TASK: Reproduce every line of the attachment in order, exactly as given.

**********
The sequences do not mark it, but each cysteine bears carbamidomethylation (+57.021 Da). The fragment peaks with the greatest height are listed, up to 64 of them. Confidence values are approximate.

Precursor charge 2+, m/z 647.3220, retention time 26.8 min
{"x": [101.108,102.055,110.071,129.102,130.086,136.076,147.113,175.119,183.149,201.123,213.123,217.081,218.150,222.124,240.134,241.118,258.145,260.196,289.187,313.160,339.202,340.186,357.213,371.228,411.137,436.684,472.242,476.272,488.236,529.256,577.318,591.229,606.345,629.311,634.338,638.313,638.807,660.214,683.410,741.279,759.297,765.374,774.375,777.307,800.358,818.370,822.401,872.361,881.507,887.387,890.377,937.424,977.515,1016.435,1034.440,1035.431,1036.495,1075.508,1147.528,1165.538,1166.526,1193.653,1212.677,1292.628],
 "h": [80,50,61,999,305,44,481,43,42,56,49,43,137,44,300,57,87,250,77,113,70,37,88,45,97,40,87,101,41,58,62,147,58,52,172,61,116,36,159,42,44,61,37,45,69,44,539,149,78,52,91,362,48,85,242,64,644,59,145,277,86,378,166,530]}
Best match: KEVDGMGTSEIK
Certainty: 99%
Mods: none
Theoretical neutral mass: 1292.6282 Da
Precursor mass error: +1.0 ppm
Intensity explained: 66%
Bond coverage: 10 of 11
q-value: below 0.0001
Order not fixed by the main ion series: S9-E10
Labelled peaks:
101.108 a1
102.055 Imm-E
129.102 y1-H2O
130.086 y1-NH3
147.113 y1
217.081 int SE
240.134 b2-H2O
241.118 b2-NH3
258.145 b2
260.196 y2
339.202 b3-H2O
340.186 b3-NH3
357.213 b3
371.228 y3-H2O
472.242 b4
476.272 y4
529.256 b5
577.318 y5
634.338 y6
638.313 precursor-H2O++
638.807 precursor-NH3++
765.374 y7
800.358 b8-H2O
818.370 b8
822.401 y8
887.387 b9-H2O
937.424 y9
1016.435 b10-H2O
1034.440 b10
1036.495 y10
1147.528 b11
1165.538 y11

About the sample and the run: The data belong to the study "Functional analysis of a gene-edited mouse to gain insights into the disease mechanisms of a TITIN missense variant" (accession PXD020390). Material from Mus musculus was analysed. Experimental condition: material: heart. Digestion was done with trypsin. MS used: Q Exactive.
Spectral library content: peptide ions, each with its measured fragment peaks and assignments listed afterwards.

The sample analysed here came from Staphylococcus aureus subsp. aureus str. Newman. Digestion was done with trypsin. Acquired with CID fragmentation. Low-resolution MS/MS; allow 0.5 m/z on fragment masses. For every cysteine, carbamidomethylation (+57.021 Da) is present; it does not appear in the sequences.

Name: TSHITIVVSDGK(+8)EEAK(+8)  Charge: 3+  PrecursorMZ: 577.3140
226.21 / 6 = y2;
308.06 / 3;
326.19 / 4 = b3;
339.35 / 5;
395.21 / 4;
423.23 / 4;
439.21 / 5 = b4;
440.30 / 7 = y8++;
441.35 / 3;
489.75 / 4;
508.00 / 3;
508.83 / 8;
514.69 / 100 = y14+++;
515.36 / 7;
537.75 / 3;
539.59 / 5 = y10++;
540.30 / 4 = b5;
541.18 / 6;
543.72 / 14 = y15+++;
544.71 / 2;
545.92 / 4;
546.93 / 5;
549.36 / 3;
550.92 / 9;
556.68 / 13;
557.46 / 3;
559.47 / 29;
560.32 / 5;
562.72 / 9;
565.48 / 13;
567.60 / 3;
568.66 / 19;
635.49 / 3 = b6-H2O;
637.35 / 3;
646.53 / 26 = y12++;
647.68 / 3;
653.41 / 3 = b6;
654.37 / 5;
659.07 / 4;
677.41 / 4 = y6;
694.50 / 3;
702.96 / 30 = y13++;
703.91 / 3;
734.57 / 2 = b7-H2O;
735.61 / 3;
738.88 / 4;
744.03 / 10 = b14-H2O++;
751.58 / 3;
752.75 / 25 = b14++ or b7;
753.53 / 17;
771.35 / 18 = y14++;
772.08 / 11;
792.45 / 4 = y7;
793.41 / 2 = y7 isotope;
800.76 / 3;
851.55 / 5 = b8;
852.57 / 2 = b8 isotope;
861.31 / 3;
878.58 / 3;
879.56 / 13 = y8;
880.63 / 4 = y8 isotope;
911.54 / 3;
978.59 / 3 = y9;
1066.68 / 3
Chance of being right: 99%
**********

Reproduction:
The sequences do not mark it, but each cysteine bears carbamidomethylation (+57.021 Da). The fragment peaks with the greatest height are listed, up to 64 of them. Confidence values are approximate.

Precursor charge 2+, m/z 647.3220, retention time 26.8 min
{"x": [101.108,102.055,110.071,129.102,130.086,136.076,147.113,175.119,183.149,201.123,213.123,217.081,218.150,222.124,240.134,241.118,258.145,260.196,289.187,313.160,339.202,340.186,357.213,371.228,411.137,436.684,472.242,476.272,488.236,529.256,577.318,591.229,606.345,629.311,634.338,638.313,638.807,660.214,683.410,741.279,759.297,765.374,774.375,777.307,800.358,818.370,822.401,872.361,881.507,887.387,890.377,937.424,977.515,1016.435,1034.440,1035.431,1036.495,1075.508,1147.528,1165.538,1166.526,1193.653,1212.677,1292.628],
 "h": [80,50,61,999,305,44,481,43,42,56,49,43,137,44,300,57,87,250,77,113,70,37,88,45,97,40,87,101,41,58,62,147,58,52,172,61,116,36,159,42,44,61,37,45,69,44,539,149,78,52,91,362,48,85,242,64,644,59,145,277,86,378,166,530]}
Best match: KEVDGMGTSEIK
Certainty: 99%
Mods: none
Theoretical neutral mass: 1292.6282 Da
Precursor mass error: +1.0 ppm
Intensity explained: 66%
Bond coverage: 10 of 11
q-value: below 0.0001
Order not fixed by the main ion series: S9-E10
Labelled peaks:
101.108 a1
102.055 Imm-E
129.102 y1-H2O
130.086 y1-NH3
147.113 y1
217.081 int SE
240.134 b2-H2O
241.118 b2-NH3
258.145 b2
260.196 y2
339.202 b3-H2O
340.186 b3-NH3
357.213 b3
371.228 y3-H2O
472.242 b4
476.272 y4
529.256 b5
577.318 y5
634.338 y6
638.313 precursor-H2O++
638.807 precursor-NH3++
765.374 y7
800.358 b8-H2O
818.370 b8
822.401 y8
887.387 b9-H2O
937.424 y9
1016.435 b10-H2O
1034.440 b10
1036.495 y10
1147.528 b11
1165.538 y11

About the sample and the run: The data belong to the study "Functional analysis of a gene-edited mouse to gain insights into the disease mechanisms of a TITIN missense variant" (accession PXD020390). Material from Mus musculus was analysed. Experimental condition: material: heart. Digestion was done with trypsin. MS used: Q Exactive.
Spectral library content: peptide ions, each with its measured fragment peaks and assignments listed afterwards.

The sample analysed here came from Staphylococcus aureus subsp. aureus str. Newman. Digestion was done with trypsin. Acquired with CID fragmentation. Low-resolution MS/MS; allow 0.5 m/z on fragment masses. For every cysteine, carbamidomethylation (+57.021 Da) is present; it does not appear in the sequences.

Name: TSHITIVVSDGK(+8)EEAK(+8)  Charge: 3+  PrecursorMZ: 577.3140
226.21 / 6 = y2;
308.06 / 3;
326.19 / 4 = b3;
339.35 / 5;
395.21 / 4;
423.23 / 4;
439.21 / 5 = b4;
440.30 / 7 = y8++;
441.35 / 3;
489.75 / 4;
508.00 / 3;
508.83 / 8;
514.69 / 100 = y14+++;
515.36 / 7;
537.75 / 3;
539.59 / 5 = y10++;
540.30 / 4 = b5;
541.18 / 6;
543.72 / 14 = y15+++;
544.71 / 2;
545.92 / 4;
546.93 / 5;
549.36 / 3;
550.92 / 9;
556.68 / 13;
557.46 / 3;
559.47 / 29;
560.32 / 5;
562.72 / 9;
565.48 / 13;
567.60 / 3;
568.66 / 19;
635.49 / 3 = b6-H2O;
637.35 / 3;
646.53 / 26 = y12++;
647.68 / 3;
653.41 / 3 = b6;
654.37 / 5;
659.07 / 4;
677.41 / 4 = y6;
694.50 / 3;
702.96 / 30 = y13++;
703.91 / 3;
734.57 / 2 = b7-H2O;
735.61 / 3;
738.88 / 4;
744.03 / 10 = b14-H2O++;
751.58 / 3;
752.75 / 25 = b14++ or b7;
753.53 / 17;
771.35 / 18 = y14++;
772.08 / 11;
792.45 / 4 = y7;
793.41 / 2 = y7 isotope;
800.76 / 3;
851.55 / 5 = b8;
852.57 / 2 = b8 isotope;
861.31 / 3;
878.58 / 3;
879.56 / 13 = y8;
880.63 / 4 = y8 isotope;
911.54 / 3;
978.59 / 3 = y9;
1066.68 / 3
Chance of being right: 99%